The tragic irony in all of this is that the Democrats would probably approve funding for the wall if Trump agreed to regularise the status of millions of “Dreamers”, migrants who came to the United States illegally as children and have grown up here in a state of legal limbo with a dream of eventual citizenship.
But Trump remains in the thrall of the same right-wing pundits and politicians who forced him to back down from a budget deal before the shutdown. In fact, his policies regarding even legal immigration are moving in the opposite, more restrictive direction, seeking to limit family reunification and student visas, for instance.
Yet another tragedy is that while the president preaches about a so-called crisis at the border, the country is facing far more serious challenges that he largely downplays or ignores: climate change, Russian interference in our elections, a nuclear North Korea and tens of thousands of annual deaths from guns and opioids, for starters.
All the while, mirroring his efforts to exclude new immigrants, he increasingly cuts off America from allies whose support can be crucial in countering military and economic challenges across the globe.
The most current international challenge and potential crisis concerns U.S.-China trade relations, just as negotiations on that relationship are slated to start in Washington. Tensions in this simmering, sanction-filled dispute escalated on Monday with the U.S. Justice Department announcing that it had filed criminal bank and wire fraud charges against the largest communications equipment manufacturer in the world, China-based Huawei Technologies, and its chief financial officer Meng Wanzhou. Huawei has been additionally charged with violating U.S. sanctions against Iran and with seeking to obstruct the investigation of those violations.
The matter becomes even more fraught with the news that the United States is seeking to extradite Meng from Canada, where officials arrested her on a U.S. warrant on December 1. She and Huawei are neither a normal executive nor a normal company—Meng is the daughter of the company’s founder, and Huawei is a firm with a special place in the Chinese economy and special links to the country’s Communist Party.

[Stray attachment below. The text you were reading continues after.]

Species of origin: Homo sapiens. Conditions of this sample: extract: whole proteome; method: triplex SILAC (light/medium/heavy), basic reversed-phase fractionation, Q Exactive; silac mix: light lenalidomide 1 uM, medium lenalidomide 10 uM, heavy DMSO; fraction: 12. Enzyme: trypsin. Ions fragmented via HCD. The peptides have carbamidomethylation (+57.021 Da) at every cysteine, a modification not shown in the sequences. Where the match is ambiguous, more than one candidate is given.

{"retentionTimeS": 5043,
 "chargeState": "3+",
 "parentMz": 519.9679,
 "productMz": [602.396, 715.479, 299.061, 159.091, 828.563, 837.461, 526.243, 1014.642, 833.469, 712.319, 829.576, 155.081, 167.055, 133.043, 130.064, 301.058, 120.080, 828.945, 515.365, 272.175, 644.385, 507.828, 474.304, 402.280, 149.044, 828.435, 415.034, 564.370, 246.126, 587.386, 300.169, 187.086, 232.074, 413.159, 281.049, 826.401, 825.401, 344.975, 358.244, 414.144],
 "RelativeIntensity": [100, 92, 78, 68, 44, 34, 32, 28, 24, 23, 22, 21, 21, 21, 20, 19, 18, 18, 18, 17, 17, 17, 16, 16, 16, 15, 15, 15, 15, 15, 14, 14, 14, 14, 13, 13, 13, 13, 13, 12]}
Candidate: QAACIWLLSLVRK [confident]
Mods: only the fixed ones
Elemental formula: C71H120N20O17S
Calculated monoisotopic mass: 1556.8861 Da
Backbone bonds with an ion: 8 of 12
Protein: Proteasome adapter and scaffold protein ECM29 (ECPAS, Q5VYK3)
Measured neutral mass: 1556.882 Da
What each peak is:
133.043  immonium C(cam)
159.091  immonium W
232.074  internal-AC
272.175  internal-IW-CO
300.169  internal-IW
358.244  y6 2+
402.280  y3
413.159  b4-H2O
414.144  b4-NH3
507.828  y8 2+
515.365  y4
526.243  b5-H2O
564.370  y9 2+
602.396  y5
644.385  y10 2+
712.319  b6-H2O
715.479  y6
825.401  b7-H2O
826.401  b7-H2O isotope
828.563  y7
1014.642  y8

Which brings us to back to the shutdown. It is doubtful that the Chinese stance in its multi-faceted dispute with America will be much affected by Trump’s recent defeat by Pelosi. But it can’t help the president, the self-named master of the “art of the deal,” that Pelosi is seen as calling his bluff; the Chinese could be inclined to see more bluffing in whatever pressure he seeks to bring to bear in the negotiations.
And back too, to the State of the Union address and the state of the United States. True to form, Trump may falsely claim victory at every turn, be it stopping Central Americans from the south or extraditing Meng from the north. He probably will similarly insist that everything is great, and that to any extent it’s not great it is the fault of the Democrats and perhaps a few turncoat Republicans. He will likely harp on the health of the economy. All while Pelosi, sits behind and above him on the podium, the traditional place for the Speaker during this address, perhaps smiling ever so slightly.
No one can be certain of what Donald Trump will do or say a week in advance. But it is far from far-fetched that his speech will return to his theme of America First, to his cry to “Build the Wall!” and to the danger that America, a nation of immigrants, faces from immigrants. And while they do not represent a majority of the citizenry, many of his supporters will agree—which is a sadder commentary on the state of the United States than any dark speech could ever deliver.
(The author is a widely recognised international development scholar and an expert on U.S. politics. Views are personal)